There have been a multitude of studies, even some funded by economically conservative groups, showing that a Medicare-for-All program would save money to the overall economy.
Forgetting the moral argument for public Healthcare, and focusing only in the efficiencies that a single payer healthcare insurance program would bring to the economy, one can deduce that the private healthcare insurance industry would have to resort to more subjective strategies to sway public opinion.
Their latest argument seems valid on the surface: But what about all the jobs that will be lost in the private insurance industry if we move to a single payer program? Think of the insurance workers and their families!
They argue that the Healthcare industry is now the largest US employer, and moving to a single payer system would cause wide-spread unemployment.
We need to be reminded that, Medicare-for-All, would have a negligible effect in healthcare service providers (e.g. Doctors, Nurses, Specialists, etc), as it simply removes the need of private insurance.
Private insurance jobs, while significant, they do not represent a majority of healthcare-related jobs. As of 2016 we are talking of about 464 thousand jobs, which were expected to grow to 572 thousand jobs by the year 2026, according to the US Bureau of Labor Statistics.
So now the question is: How are we going to create half a million new jobs?
Unlike manufacturing jobs that require very specialized skills which are hard to transfer to other manufacturing industries (A miner has a very different set of skills than an automobile manufacturing, or iron worker). Or jobs in the healthcare PROVIDER industry (e.g. Nurses, Physicians, EMTs, etc). The jobs in the healthcare INSURANCE industry are in fact quite portable to other industries.
Let us take a look.
According to the US Bureau of Labor Statistics, if we sort by the number of positions in the industry we find the following.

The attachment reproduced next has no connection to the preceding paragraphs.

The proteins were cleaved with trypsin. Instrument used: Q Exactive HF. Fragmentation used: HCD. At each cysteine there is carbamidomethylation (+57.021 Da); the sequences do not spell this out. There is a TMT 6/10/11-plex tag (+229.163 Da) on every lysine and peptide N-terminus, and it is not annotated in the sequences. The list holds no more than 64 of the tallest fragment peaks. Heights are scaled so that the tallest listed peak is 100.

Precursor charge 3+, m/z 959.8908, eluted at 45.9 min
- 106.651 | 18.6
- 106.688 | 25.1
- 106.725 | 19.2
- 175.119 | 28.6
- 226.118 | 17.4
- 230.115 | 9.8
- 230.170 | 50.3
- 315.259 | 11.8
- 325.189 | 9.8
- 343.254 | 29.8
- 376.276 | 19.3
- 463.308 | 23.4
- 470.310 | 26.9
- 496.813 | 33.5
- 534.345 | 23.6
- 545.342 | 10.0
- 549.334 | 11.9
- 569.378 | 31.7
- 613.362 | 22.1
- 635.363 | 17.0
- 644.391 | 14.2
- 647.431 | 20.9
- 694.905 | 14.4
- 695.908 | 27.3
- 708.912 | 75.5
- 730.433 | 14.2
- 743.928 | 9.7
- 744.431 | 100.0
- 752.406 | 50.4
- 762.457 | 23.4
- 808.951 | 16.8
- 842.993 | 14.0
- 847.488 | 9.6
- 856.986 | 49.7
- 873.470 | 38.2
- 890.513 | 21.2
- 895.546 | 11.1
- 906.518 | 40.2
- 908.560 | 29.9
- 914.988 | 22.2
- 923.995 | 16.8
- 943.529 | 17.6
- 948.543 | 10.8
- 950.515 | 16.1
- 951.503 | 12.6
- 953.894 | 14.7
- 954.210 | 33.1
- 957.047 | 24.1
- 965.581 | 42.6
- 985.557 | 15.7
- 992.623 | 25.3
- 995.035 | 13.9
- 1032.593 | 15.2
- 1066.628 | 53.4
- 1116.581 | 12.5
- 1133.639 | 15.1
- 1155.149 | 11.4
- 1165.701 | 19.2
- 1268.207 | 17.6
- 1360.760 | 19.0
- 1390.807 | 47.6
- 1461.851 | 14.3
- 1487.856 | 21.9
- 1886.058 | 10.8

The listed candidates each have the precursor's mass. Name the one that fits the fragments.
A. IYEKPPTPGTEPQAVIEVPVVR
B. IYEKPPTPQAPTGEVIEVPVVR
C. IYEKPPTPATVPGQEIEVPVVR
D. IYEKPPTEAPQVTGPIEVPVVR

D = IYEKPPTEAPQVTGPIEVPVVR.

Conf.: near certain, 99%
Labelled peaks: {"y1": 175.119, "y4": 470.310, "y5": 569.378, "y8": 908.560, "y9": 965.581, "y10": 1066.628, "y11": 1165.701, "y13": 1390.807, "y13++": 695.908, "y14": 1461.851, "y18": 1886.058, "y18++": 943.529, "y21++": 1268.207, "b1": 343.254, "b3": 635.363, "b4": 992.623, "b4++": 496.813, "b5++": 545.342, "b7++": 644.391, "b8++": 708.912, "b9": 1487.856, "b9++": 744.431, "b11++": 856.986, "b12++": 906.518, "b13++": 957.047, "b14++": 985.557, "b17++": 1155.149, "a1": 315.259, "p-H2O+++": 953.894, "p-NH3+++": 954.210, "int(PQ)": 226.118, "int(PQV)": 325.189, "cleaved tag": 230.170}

188 thousand (40% of the total Healthcare Insurance Jobs) are office and administrative support occupations.
95.9 thousand (21% of the total Healthcare Insurance Jobs) are Business and financial operation occupations
62.2 thousand (13% of the total Healthcare Insurance Jobs) are Computer and mathematical occupations.
43.4 thousand (9.4% of the total Healthcare Insurance Jobs) are Management occupations
Those four areas alone represent a bit over 80% of all healthcare insurance related jobs.
One of the main economic reasons to move to a single payer system, is that a single payer system would release resources that could be used in productive industries. The new industries that will arise by the lower costs of owning and launching a business will immediately create demand for office and administrative employees, Business and financial operation experts, Computer and math occupations, and of course the associated management.
While indeed, workers in the healthcare insurance industry will have to find other opportunities. Their set of skills in business, marketing, media, software and management will be in demand as the American economy becomes more dynamic by not having escalating costs in healthcare.
Please consider reviewing the different occupations and the number of people involved in those activities: http://www.bls.gov/emp/ind-occ-matrix/ind-xlsx/ind-524114.xlsx
The column labeled Employment, shows the total number of jobs in that category in thousands.
The column labeled Percent of industry, shows the percentage of those jobs within the healthcare insurance industry
The column labeled Percent of occupation, shows the percentage of those jobs across all jobs in the American economy
Of the TOTAL number of insurance claims and policy processing clerks in America, only 13.7% are employed by the healthcare insurance industry.
Of the TOTAL number of actuaries in America, only 10.5% are employed by the healthcare insurance industry.
Of the TOTAL number of correspondence clerks in America, only 9.4% are employed by the healthcare insurance industry.
You will quickly realize, the workers will be fine. The skills they have developed can be re-deployed in other industries with minimal retraining, helping the US economy to become more dynamic, and expand at a faster rate.